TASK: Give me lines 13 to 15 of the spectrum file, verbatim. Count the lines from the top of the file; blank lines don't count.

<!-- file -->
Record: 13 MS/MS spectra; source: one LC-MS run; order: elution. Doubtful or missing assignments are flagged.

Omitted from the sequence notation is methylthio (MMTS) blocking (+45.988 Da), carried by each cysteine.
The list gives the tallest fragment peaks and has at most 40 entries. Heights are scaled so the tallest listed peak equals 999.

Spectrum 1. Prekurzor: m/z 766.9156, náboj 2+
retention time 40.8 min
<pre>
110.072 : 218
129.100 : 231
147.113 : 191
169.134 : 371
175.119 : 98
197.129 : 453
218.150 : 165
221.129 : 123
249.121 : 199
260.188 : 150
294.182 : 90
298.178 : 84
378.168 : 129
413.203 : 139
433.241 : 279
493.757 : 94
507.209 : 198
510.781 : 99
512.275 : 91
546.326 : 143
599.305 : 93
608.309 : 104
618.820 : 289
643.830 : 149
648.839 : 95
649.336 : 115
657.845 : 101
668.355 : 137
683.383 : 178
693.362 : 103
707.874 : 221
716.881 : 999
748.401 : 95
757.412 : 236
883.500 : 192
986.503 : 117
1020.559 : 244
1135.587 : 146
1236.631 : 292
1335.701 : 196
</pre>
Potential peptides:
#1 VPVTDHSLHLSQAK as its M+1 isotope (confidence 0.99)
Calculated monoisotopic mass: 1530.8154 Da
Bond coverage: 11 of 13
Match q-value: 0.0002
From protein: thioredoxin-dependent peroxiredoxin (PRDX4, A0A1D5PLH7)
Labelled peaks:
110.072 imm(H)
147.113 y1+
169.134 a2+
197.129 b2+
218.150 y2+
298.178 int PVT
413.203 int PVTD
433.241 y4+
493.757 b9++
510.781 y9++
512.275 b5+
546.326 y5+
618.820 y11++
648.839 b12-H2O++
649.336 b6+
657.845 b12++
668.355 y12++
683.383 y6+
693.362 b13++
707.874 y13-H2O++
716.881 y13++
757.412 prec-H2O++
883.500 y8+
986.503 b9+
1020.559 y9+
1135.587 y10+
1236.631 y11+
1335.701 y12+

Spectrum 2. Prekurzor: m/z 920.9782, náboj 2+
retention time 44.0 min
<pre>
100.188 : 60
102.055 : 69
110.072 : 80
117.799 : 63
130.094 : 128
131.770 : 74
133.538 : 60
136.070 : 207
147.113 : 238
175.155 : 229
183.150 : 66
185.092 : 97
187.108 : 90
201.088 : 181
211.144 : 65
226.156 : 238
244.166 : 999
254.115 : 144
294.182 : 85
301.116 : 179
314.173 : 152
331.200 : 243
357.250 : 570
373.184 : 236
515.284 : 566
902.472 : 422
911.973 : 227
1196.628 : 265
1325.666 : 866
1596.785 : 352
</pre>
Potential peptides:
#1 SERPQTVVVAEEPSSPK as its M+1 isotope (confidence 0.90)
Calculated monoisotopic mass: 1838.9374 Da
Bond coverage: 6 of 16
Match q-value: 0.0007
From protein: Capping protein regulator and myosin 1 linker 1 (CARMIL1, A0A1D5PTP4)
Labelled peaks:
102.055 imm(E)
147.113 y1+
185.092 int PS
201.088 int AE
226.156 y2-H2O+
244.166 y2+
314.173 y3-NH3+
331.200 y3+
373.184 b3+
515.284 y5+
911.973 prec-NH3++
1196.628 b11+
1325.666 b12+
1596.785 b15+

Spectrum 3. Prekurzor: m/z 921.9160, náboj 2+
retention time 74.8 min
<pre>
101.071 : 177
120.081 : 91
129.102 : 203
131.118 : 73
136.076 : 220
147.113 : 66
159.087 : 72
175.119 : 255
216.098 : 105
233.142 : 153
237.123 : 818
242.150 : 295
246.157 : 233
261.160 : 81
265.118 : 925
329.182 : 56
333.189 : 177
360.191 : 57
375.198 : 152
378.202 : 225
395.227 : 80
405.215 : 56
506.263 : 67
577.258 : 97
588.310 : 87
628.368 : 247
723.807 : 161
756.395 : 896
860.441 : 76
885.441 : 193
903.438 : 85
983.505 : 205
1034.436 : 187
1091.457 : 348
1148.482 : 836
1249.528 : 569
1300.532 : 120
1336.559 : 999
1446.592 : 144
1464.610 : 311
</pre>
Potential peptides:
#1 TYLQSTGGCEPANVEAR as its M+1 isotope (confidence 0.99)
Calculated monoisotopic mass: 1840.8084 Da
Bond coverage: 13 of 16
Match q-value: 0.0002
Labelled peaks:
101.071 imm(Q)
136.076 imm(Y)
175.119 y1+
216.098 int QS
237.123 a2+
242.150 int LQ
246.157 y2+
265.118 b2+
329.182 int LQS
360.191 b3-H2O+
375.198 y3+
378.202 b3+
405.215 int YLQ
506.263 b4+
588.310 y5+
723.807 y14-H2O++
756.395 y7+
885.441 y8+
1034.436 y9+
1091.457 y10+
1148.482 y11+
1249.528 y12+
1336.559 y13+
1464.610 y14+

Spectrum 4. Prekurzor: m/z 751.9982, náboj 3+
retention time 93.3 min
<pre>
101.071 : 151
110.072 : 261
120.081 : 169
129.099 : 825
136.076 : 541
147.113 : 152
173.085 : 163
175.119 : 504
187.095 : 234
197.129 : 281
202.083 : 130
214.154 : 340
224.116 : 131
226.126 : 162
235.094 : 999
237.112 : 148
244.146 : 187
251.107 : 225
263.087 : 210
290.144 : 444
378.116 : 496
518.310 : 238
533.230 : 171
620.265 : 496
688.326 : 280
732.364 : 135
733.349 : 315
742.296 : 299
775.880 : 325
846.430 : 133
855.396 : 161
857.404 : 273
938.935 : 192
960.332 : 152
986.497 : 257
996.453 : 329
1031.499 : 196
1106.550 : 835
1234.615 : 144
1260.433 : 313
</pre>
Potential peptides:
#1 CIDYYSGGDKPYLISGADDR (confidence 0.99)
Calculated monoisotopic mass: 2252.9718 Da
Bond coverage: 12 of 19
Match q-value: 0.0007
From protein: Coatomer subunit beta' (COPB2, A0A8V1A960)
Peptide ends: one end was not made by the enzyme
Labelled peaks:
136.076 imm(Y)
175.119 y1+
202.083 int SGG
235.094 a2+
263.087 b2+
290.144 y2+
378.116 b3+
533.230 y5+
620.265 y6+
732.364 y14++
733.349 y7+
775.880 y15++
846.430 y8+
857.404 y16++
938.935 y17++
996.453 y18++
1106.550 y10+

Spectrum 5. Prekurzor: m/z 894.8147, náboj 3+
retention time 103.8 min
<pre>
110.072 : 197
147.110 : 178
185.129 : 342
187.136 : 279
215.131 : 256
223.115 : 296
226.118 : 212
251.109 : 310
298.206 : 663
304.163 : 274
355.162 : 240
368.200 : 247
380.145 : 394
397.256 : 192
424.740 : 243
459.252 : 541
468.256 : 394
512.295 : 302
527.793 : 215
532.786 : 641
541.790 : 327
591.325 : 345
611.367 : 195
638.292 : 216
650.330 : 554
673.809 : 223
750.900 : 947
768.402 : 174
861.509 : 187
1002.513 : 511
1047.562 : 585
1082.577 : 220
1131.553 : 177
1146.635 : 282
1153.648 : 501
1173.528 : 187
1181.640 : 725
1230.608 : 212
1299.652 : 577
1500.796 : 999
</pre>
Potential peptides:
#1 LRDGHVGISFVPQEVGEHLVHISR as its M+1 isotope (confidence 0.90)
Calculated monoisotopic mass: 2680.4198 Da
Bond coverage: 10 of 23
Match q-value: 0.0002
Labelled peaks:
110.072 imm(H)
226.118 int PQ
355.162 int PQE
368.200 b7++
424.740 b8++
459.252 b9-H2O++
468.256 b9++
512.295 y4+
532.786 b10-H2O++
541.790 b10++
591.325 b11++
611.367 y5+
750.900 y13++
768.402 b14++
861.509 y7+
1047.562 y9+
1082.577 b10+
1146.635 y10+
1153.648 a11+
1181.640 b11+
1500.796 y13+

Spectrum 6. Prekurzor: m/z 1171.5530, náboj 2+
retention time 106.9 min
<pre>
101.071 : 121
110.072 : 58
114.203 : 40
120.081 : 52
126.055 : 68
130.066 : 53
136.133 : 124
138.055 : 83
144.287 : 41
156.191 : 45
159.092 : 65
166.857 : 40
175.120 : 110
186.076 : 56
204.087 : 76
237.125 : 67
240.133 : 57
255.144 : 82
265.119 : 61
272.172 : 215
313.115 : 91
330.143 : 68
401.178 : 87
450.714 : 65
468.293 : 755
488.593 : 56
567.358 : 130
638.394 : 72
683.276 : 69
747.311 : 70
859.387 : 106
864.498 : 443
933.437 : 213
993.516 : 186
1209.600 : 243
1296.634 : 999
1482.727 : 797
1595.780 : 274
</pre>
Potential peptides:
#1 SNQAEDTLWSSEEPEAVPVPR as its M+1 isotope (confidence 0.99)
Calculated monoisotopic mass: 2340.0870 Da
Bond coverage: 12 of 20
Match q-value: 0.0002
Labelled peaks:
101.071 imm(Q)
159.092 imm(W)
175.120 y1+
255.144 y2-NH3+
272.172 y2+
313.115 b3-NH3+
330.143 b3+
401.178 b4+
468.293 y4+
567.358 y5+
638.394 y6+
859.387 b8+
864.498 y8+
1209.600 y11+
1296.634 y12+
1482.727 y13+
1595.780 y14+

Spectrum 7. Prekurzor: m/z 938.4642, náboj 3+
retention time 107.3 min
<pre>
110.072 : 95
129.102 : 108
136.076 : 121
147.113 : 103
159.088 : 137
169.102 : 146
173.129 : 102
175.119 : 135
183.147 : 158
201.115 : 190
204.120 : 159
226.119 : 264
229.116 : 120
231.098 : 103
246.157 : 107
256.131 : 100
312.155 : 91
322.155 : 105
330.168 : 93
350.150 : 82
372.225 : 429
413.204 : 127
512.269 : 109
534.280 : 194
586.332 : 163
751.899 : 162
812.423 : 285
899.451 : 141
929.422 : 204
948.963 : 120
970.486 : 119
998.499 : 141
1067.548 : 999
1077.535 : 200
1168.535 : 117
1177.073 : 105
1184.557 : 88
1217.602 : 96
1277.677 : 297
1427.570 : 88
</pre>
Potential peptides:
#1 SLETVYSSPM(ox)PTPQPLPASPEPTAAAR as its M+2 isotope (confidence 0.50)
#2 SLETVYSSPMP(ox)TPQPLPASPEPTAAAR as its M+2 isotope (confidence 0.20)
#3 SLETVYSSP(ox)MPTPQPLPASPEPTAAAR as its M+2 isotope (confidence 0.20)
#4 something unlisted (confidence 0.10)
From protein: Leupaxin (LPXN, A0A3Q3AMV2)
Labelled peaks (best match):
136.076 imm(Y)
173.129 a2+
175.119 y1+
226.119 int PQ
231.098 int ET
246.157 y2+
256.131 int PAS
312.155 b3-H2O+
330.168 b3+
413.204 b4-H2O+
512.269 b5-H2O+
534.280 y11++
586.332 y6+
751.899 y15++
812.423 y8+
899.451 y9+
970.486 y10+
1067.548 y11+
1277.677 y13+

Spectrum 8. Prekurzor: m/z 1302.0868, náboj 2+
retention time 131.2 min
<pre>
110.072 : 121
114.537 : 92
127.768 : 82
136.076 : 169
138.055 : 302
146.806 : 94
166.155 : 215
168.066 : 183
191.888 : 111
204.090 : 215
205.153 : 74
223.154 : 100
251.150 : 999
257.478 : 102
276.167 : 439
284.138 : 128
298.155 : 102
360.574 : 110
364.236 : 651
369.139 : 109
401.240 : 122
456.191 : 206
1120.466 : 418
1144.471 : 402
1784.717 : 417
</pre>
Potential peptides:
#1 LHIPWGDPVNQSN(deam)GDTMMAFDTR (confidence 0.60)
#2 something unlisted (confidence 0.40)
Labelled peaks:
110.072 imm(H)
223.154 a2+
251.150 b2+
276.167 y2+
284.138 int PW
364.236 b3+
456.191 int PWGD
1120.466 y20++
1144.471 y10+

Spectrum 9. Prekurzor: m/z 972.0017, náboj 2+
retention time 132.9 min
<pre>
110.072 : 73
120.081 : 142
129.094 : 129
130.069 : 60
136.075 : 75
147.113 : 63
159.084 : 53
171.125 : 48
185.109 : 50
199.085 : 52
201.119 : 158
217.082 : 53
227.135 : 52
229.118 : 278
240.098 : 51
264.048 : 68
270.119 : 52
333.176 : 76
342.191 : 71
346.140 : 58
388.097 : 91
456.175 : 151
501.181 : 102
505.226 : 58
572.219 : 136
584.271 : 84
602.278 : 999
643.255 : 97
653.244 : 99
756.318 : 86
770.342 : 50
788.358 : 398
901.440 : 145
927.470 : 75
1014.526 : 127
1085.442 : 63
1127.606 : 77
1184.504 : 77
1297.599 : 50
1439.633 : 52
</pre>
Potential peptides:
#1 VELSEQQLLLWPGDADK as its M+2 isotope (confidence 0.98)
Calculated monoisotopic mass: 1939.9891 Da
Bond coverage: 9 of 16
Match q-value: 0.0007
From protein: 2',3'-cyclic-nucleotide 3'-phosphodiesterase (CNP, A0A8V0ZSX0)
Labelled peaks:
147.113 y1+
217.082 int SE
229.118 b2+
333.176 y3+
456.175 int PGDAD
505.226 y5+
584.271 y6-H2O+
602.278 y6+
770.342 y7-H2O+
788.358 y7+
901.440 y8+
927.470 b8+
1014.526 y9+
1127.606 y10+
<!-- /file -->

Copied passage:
218.150 : 165
221.129 : 123
249.121 : 199